Sham Marriage evidence rests with the Home Office not the applicant

sham-marriage

 

In a recent case, the Supreme Court has handed down its judgement in the case of Sadovska and another (Appellants) v Secretary of State for the Home Department (Respondent) (Scotland) [2017] UKSC 54.

The Supreme Court has unanimously allowed this appeal and rules that the burden of proof of establishing a ‘marriage of convenience’ falls entirely on the Home Office.

The court has re-affirmed with the previous rulings of the Court of Appeal in the cases of Rosa v Secretary of State for the Home Department [2016] EWCA Civ 14 and Agho v The Secretary of State for the Home Department [2015] EWCA Civ 1198.

In this recent case, the appellants were Ms Sadovska a Lithuanian national and a Mr Malik who is a Pakistani national. Ms Sadovska has lived and worked in the UK since February 2007 and has acquired the right of Permanent Residence in the UK. Mr Malik was an overstayer.

Their wedding was scheduled to take place on 17 April 2014. Home Office Immigration officers have attended the Registrar’s Office on the day of the wedding to interview them. Which in his own right is distasteful and disrespectful from the Home Office side.

After the interviews have been finished the Home Office officers detained them both. Mr Malik was issued with a notice that, as an overstayer, he was a person liable to removal. Furthermore, Ms Sadovska received a notice as well that she was liable to removal, as it was justified on the grounds of abuse of rights, specially that she had “attempted to enter into a marriage of convenience with Mr Malik.” This part is covered by Regulation 21B(2) of the EEA Regulations provided that:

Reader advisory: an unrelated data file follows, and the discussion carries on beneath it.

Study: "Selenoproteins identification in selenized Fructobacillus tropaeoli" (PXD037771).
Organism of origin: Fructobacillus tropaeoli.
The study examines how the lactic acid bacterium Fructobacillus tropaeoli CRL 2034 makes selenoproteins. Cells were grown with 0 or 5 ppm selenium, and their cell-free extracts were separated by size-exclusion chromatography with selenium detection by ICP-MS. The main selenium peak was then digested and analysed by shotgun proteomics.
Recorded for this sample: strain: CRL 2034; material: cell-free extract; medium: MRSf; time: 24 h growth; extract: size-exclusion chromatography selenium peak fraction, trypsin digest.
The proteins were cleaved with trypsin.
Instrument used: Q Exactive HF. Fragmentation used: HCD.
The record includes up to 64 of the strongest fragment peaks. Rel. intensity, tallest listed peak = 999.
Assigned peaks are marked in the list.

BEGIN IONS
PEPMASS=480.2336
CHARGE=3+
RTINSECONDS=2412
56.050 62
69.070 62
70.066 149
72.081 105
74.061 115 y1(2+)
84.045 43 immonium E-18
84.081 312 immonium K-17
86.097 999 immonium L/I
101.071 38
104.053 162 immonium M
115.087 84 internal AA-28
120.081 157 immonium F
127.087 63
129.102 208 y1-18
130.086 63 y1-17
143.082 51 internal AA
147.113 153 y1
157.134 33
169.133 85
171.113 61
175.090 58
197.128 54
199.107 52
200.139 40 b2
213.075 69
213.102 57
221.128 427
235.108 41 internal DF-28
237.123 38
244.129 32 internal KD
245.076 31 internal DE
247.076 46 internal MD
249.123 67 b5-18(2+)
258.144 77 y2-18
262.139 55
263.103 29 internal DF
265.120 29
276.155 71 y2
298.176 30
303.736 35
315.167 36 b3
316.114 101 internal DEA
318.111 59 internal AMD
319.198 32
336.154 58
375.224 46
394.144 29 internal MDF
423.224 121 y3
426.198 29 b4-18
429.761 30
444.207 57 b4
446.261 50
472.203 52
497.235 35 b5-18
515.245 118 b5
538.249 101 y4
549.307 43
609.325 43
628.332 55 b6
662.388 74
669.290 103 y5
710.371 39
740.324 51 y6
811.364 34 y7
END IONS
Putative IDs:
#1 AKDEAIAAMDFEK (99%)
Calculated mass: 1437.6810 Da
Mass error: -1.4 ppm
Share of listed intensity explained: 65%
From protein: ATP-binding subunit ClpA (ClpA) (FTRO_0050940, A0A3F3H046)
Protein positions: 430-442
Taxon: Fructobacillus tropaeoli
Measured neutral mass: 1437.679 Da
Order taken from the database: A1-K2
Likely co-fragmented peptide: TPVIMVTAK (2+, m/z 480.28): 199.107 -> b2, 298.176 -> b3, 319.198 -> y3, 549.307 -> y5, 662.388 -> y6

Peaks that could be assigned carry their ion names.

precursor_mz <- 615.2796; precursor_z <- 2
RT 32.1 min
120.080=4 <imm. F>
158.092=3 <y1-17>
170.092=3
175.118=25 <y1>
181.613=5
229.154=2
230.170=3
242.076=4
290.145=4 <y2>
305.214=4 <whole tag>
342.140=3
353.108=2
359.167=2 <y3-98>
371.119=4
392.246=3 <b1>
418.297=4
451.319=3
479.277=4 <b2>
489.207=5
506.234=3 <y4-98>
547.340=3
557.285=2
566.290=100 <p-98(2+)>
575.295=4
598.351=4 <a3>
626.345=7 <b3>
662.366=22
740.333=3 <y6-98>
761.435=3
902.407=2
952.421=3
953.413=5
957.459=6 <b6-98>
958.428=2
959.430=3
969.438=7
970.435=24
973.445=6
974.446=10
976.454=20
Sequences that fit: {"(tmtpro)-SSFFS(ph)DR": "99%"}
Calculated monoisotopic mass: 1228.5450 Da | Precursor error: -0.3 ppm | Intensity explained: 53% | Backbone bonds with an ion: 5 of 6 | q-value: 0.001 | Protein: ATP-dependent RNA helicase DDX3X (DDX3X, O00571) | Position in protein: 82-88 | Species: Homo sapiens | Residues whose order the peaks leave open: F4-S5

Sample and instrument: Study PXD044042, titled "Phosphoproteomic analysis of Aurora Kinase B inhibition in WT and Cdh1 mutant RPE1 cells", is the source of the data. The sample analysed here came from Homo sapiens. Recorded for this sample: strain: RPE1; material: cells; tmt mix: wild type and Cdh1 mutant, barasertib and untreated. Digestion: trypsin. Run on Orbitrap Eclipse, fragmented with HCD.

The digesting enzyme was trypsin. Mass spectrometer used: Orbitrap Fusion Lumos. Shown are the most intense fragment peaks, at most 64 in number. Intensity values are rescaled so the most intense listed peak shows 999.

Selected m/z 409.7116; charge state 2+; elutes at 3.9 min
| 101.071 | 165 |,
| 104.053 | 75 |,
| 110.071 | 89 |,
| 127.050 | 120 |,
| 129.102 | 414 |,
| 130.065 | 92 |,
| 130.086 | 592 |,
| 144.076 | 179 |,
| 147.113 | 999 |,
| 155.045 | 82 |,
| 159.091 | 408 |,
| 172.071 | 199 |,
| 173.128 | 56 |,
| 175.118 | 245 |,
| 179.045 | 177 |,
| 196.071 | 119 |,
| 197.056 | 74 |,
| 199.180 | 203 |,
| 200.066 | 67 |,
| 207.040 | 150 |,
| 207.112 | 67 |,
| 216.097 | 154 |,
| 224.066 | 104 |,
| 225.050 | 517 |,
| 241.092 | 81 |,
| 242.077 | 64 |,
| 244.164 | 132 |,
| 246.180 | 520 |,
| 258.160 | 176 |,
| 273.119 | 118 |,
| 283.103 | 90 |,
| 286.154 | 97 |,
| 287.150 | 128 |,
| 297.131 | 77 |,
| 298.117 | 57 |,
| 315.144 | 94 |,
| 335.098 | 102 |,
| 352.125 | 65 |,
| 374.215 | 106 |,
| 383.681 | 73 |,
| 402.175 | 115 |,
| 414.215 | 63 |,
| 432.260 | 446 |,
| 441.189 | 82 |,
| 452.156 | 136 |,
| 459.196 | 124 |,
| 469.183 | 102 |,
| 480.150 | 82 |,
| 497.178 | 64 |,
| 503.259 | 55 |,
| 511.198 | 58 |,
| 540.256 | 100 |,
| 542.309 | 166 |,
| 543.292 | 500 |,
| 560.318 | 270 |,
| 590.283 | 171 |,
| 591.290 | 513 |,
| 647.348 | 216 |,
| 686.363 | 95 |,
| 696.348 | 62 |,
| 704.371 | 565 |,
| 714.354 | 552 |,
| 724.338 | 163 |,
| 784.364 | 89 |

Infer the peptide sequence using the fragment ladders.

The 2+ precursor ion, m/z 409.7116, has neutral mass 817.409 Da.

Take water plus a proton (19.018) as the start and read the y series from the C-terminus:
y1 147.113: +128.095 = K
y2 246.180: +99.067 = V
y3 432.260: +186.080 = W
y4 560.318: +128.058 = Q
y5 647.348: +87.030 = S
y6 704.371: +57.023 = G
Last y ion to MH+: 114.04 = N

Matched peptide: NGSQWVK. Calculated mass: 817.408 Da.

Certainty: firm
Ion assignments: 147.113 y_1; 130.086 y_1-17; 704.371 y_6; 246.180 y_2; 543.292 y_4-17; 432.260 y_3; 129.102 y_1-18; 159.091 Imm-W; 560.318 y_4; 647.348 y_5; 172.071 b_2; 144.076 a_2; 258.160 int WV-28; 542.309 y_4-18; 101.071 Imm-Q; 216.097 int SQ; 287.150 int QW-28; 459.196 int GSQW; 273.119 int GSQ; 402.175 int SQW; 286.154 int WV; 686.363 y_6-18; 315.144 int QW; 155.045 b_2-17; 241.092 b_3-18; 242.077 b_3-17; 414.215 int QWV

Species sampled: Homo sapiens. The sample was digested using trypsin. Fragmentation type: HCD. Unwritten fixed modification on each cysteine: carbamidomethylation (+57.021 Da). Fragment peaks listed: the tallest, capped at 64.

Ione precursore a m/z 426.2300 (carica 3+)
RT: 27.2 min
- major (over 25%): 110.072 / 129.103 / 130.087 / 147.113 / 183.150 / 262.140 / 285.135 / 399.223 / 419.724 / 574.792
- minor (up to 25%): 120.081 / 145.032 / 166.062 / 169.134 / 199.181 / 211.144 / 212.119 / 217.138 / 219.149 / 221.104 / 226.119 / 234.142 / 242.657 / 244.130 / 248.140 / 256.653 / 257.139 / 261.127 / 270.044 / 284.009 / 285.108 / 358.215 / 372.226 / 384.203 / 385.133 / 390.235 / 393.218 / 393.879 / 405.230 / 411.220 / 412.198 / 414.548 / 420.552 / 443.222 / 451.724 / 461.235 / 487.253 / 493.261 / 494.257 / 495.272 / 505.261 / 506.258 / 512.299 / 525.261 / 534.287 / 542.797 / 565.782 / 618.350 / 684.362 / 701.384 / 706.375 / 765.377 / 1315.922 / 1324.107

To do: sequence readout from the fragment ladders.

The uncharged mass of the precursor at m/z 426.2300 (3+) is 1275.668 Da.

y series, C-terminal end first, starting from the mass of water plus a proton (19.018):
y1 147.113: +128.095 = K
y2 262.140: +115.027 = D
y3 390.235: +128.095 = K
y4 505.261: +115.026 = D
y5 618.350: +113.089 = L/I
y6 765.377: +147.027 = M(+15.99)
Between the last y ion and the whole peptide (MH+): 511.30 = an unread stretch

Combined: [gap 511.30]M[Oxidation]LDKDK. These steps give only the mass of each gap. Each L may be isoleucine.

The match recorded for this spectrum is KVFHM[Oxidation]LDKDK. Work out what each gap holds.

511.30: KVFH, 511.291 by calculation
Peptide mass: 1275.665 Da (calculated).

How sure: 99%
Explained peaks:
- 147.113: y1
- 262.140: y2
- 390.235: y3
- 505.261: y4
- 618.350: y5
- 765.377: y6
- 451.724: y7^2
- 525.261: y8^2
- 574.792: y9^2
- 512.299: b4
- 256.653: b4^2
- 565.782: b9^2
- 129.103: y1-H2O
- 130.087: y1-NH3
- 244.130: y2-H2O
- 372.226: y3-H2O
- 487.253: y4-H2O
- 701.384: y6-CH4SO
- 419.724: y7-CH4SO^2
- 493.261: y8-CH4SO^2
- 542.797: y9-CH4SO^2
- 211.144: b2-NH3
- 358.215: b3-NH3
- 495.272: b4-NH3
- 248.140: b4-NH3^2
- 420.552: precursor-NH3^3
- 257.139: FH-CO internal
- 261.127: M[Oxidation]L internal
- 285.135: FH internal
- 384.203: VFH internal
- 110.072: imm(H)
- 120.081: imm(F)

“The Secretary of State may take an EEA decision of the grounds of abuse of rights where there are reasonable grounds to suspect the abuse of a right to reside and it is proportionate to do so.”

Ms Sadovska and Mr Malik appealed against their notices. However, the First-tier Tribunal, Upper Tribunal and the First Division of the Inner House of the Court of Session all dismissed this appeal.

A unanimous decision by the Supreme Court allowed the appeal on the basis that the First-Tier Tribunal has wrongly applied the burden of proof of establishing a marriage of convenience (otherwise known as a sham marriage).

Lady Hale has confirmed that proving whether a marriage is real or not rests solely on the Home Office and not the applicants.

Moreover, in the case of Ms Sadovska, the First-Tier Tribunal failed not only to prove the marriage was a sham, but also to assess whether the removal of an EEA national would be a proportionate response to the abuse of right, as required by Regulation 21B(2) of the EEA Regulations.

 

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Tags: EU law Home Office Immigration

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